Making the application aesthetically appealing and intuitive

If you've used many different software packages, you've undoubtedly seen examples of poorly designed user interfaces, difficult-to-use programs, and just plain ugly screens. If you're developing spreadsheets for other people, you should pay particular attention to how the application looks.

How a computer program looks can make all the difference in the world to users, and the same is true with the applications that you develop with Excel. Beauty, however, is in the eye of the beholder. If your skills lean more in the analytical direction, consider enlisting the assistance of someone with a more aesthetic sensibility to provide help with design.

The good news is that Excel 2007 makes it relatively easy to create better-looking spreadsheets. If you stick with the pre-designed cell styles, your work stands a good chance of looking good. And, with the click of a mouse, you can apply a new theme that completely transforms the look of the workbook - and still looks good. Unfortunately, Excel 2007 adds nothing new in the area of UserForm design, so you're on your own in that area.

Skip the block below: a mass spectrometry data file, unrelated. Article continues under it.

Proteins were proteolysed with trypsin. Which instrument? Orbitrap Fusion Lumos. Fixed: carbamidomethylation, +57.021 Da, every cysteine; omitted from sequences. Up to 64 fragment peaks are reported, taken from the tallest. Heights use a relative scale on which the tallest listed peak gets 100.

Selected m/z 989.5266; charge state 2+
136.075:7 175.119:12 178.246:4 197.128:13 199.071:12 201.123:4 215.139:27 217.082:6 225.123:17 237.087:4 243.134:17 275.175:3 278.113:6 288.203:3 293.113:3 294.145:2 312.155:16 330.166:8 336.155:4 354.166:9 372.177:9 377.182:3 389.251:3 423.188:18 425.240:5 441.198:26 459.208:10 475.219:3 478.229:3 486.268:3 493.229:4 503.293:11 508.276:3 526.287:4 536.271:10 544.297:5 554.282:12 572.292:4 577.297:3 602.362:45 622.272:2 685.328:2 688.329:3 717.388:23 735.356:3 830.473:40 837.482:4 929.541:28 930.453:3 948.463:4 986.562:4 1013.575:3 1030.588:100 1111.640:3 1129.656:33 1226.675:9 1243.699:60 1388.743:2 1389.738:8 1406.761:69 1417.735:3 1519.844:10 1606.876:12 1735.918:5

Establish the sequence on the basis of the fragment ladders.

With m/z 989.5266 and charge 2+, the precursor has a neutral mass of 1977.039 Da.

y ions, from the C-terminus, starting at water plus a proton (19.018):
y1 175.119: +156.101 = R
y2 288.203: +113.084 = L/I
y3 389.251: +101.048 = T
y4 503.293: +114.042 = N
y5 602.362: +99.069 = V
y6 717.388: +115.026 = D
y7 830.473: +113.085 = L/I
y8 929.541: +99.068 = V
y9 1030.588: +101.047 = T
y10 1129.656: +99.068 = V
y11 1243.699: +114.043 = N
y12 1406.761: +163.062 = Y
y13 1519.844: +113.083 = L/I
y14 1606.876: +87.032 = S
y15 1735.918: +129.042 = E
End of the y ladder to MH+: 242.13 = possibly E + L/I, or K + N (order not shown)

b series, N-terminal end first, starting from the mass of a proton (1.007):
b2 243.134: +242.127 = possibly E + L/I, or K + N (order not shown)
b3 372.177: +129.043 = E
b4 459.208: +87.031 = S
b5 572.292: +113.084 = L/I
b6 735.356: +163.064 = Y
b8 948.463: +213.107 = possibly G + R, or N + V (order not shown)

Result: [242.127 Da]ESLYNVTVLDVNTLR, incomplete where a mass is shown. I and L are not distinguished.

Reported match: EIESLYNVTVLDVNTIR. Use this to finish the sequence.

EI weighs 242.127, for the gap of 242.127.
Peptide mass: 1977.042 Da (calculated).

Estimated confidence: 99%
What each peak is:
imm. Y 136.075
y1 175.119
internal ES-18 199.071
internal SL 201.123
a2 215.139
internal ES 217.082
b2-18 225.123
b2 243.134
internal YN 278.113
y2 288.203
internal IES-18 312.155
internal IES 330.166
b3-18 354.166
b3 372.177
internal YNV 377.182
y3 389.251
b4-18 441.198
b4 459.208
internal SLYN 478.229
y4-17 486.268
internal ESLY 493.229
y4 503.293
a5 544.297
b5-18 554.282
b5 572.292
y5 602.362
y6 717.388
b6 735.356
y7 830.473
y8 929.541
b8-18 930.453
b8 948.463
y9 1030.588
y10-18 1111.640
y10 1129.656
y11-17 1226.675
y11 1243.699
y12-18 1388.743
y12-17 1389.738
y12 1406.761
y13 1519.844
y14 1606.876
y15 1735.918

End users appreciate a good-looking user interface, and your applications will have a much more polished and professional look if you devote some additional time to design and aesthetic considerations. An application that looks good demonstrates that its developer cared enough about the product to invest some extra time and effort. Take the following suggestions into account:

■ Strive for consistency: When designing dialog boxes, for example, try to emulate Excel's dialog box look and feel whenever possible. Be consistent with formatting, fonts, text size, and colors.

■ Keep it simple: A common mistake that developers make is trying to cram too much information into a single screen or dialog box. A good rule is to present only one or two chunks of information at a time.

■ Break down input screens: If you use an input screen to solicit information from the user, consider breaking it up into several, less crowded screens. If you use a complex dialog box, you might want to break it up by using a MultiPage control, which lets you create a familiar tabbed dialog box.

■ Don't overdo color: Use color sparingly. It's very easy to overdo it and make the screen look gaudy.

■ Monitor typography and graphics: Pay attention to numeric formats and use consistent typefaces, font sizes, and borders.

Evaluating aesthetic qualities is very subjective. When in doubt, strive for simplicity and clarity.

Note Previous versions of Excel used a pallet of 56 colors. That restriction has been removed, and Excel 2007 supports more than 16 million colors.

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